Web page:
Little’s Law: The Science Behind Proper Staffing

1 Comment
Length-of-stay (LOS) is quickly becoming a key metric of focus for our EDs. This is even truer with the inclusion of LOS into CMS’s core measures list. The importance of understanding LOS cannot be overstated, given that it is instrumental in determining the number of ED beds you need. This treatise is simply an overview of a little known law called “Little’s Law” and how to use it to gain new insights into managing your ED.

Little’s Law is a simple but elegant construct which all ED managers should understand. The “law” states that the Lead Time = Work-in-Progress (WIP) ÷ Production Rate (PR). In non-service industries, lead time is the time it takes to fully complete a widget. For example, if you can produce 20 widgets/hr, the lead time would be 3 minutes/widget on average. Thus, if your lead time is spiraling out of control, you have the choice of either decreasing your work-in-progress (i.e., slow the assembly line) or by increasing your production rate (add more workers or improve existing workers productivity).

In healthcare, where, with all due respect, the widget is a patient, you cannot decrease the work-in-progress (i.e., “patients-in-progress”) when lead time (i.e., length-of-stay or LOS) spirals out of control. We are charged to see all patients, as soon as possible, despite the resources at hand. Thus, the only way to bring the LOS back in control is to either add staffing to meet demand or to increase provider productivity. As an example, let’s say you work for a hospital which is demanding that you maintain a LOS of 3 hours (180 min). If, on average, at any given time over the busiest 8-hours of the day, you have 30 patients on average in your department (i.e., work-in-progress), based on Little’s Law, every server in your ED (physician, RN, bed, lab, X-ray, etc.) must process 10 pts/hr in order to keep pace with the demand. The actual staffing requirements for any server would be dependent upon that server’s mean productivity rate. For example, if your average physician productivity was 2.5-patients/hr, you would need at least 4 physicians on duty to keep pace with the demand (10 ÷ 2.5 = 4). Likewise, if your RN productivity was 0.8 pts/hr, you would need 12.5 RNs (10 ÷ 0.8 = 12.5) to meet the demand, and so forth. Unfortunately, this is only part of the story. The rest of the story requires us to examine the basic tenets of queuing theory.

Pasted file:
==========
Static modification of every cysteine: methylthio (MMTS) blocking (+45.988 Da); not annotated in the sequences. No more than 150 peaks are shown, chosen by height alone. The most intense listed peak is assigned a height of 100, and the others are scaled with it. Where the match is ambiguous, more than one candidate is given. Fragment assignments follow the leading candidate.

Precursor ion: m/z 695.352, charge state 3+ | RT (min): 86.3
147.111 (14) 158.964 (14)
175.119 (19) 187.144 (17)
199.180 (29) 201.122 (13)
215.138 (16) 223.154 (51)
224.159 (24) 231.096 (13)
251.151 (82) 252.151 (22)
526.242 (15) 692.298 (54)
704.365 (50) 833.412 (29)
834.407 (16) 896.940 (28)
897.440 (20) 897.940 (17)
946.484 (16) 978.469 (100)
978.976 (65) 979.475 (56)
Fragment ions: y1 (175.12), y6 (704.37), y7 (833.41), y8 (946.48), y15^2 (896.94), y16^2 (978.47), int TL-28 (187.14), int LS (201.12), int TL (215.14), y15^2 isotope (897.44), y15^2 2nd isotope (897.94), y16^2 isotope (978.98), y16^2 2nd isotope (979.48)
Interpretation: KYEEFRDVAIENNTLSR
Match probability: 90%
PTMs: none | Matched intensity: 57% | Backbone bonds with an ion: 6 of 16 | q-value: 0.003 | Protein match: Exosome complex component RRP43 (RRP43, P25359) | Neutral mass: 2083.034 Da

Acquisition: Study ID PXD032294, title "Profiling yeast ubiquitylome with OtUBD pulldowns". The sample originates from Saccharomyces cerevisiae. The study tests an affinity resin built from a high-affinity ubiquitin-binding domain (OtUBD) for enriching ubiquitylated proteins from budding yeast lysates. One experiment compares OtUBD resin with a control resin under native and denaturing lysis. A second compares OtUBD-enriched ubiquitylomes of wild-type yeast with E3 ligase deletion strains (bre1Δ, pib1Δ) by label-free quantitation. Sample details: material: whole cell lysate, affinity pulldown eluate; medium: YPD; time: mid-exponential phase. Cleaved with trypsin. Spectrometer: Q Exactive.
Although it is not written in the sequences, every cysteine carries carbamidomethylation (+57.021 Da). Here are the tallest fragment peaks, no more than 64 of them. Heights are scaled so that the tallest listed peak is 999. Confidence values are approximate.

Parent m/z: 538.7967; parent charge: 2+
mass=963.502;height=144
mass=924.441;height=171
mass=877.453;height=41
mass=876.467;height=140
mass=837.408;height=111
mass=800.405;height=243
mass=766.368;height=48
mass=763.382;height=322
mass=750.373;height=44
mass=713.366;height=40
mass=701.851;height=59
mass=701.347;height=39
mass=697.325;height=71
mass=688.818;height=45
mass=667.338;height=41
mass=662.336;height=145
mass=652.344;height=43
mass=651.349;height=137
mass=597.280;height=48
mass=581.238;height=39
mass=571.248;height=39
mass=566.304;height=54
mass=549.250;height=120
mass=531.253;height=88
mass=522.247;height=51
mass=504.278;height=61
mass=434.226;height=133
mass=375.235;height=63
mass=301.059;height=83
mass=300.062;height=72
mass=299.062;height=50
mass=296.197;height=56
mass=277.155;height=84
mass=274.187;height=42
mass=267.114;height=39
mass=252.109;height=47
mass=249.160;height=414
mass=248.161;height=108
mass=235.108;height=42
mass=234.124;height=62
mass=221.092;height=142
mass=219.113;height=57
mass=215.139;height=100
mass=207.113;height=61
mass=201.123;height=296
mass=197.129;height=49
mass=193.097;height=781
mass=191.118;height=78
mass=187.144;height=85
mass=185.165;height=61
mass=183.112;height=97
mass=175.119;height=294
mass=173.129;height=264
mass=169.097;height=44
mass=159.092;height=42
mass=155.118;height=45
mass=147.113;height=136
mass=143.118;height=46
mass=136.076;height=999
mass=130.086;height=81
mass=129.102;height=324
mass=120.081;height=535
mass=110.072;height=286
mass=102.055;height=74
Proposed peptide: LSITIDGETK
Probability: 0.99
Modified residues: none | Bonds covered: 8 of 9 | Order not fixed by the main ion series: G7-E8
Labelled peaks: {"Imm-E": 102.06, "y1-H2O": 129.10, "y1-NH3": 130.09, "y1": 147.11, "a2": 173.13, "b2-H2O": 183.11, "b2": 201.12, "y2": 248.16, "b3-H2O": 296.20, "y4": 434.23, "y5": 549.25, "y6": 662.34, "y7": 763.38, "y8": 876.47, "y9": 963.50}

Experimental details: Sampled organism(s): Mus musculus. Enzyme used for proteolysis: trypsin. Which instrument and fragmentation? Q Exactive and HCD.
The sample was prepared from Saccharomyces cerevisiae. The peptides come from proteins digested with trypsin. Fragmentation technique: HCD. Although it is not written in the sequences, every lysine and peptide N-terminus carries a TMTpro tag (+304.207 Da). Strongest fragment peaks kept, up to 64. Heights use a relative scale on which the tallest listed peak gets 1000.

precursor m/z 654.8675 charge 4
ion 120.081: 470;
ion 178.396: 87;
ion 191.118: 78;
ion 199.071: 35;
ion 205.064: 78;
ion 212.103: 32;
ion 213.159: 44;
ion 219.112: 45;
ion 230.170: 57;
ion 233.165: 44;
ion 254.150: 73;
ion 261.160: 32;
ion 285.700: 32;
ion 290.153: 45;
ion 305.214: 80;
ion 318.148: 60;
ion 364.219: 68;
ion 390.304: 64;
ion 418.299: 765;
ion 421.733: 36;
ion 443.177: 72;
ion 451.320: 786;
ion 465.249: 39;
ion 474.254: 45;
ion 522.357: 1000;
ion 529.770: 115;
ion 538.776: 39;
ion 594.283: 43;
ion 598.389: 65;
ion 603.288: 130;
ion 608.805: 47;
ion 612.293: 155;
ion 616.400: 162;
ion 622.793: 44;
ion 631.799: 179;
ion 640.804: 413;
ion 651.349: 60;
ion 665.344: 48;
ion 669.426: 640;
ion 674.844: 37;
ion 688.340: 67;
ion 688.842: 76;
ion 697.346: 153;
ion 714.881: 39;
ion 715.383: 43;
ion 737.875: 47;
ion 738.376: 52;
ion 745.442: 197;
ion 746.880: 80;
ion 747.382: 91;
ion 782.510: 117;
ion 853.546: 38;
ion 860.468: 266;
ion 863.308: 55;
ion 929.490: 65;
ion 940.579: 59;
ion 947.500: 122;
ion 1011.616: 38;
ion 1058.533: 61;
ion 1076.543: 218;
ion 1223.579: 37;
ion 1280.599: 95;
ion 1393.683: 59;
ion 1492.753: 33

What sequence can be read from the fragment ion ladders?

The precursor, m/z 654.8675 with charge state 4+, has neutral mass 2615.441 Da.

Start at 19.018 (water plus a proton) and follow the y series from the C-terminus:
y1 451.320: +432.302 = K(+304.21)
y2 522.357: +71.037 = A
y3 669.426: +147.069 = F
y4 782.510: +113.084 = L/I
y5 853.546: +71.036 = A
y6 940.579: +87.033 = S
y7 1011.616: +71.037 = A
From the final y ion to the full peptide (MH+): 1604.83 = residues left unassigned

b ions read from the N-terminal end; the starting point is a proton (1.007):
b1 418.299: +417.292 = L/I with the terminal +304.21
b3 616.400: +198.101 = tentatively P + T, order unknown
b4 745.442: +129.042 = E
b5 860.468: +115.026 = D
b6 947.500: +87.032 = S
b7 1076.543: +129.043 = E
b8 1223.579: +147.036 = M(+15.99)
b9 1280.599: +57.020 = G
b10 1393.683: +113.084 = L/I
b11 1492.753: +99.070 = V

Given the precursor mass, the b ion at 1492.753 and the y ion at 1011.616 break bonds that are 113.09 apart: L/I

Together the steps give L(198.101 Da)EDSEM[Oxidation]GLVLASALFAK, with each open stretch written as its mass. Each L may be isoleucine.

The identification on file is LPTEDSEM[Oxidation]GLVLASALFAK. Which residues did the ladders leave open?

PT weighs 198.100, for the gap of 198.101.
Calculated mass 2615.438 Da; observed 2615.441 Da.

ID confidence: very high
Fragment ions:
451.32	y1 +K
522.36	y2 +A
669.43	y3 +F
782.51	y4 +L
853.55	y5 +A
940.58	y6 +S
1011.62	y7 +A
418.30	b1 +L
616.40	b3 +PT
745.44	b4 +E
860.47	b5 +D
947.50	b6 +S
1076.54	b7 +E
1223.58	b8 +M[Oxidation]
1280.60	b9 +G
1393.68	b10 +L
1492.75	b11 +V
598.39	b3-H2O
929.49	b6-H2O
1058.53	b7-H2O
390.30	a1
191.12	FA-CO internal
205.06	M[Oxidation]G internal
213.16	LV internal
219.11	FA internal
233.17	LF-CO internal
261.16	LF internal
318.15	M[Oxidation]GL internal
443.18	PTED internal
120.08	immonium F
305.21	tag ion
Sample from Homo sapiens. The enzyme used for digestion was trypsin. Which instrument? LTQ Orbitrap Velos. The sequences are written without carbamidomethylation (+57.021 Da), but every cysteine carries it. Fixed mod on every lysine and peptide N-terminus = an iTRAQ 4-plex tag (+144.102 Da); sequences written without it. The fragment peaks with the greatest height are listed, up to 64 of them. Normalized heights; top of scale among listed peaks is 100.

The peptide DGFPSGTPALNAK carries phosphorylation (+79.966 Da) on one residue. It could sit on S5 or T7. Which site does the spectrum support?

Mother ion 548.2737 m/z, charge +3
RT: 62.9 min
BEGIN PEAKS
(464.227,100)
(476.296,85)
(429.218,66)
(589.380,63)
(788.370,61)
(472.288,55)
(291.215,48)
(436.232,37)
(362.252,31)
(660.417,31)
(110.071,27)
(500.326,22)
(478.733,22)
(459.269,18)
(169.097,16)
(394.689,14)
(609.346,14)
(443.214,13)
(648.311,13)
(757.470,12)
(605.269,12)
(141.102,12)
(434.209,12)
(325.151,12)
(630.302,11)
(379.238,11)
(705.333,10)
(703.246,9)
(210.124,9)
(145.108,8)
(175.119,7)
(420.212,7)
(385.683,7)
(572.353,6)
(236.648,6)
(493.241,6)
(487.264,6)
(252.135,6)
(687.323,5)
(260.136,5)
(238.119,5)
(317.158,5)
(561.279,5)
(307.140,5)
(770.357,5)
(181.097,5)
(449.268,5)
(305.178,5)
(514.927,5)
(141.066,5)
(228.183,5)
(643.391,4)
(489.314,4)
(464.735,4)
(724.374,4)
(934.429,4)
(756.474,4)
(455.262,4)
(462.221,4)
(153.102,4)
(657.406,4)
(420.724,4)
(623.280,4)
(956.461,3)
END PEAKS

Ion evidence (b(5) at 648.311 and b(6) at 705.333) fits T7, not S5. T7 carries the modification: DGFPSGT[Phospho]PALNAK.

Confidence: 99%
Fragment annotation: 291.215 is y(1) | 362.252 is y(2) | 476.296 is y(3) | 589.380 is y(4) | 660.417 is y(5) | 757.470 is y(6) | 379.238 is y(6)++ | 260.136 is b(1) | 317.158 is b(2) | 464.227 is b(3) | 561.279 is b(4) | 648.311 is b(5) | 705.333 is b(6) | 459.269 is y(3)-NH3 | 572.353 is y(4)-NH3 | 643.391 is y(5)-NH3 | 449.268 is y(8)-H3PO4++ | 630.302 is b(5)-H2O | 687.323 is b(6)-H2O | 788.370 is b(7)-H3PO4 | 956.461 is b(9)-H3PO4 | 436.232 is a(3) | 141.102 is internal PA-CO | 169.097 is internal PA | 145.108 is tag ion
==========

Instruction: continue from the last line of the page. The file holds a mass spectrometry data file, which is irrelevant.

Queuing theory is the study of waiting in lines. A queue is a group of people or things waiting in a line to be processed, such as patients waiting in the ED. In queuing theory, a simple queue is defined as a situation where a server (a physician, nurse, bed, hospitalist, X-ray, lab, etc.) is providing some service to arriving patients. In fact, the ED can be viewed as a serially-linked network of queues (i.e., multiple servers providing some form of service to each arriving patient in succession). If the patient demand exceeds the capacity of any one of these servers individually, a “queue” will form. The truth is that your ED will perform only as well as its slowest server. Nonetheless, in the example above, Little’s Law predicted we needed a production rate of 10 patients/hr to maintain the LOS at 3 hours. Also, we intuited that if our physician productivity was 2.5 patients/hr, we would need 4 physicians to staff the ED during this timeframe. However, this would only be true if there were no variation in the arrival pattern of patients and no variation in the physician’s service times. To understand this better, let’s take a moment to examine both types of variation and their effects on provider staffing.

Arrival Variation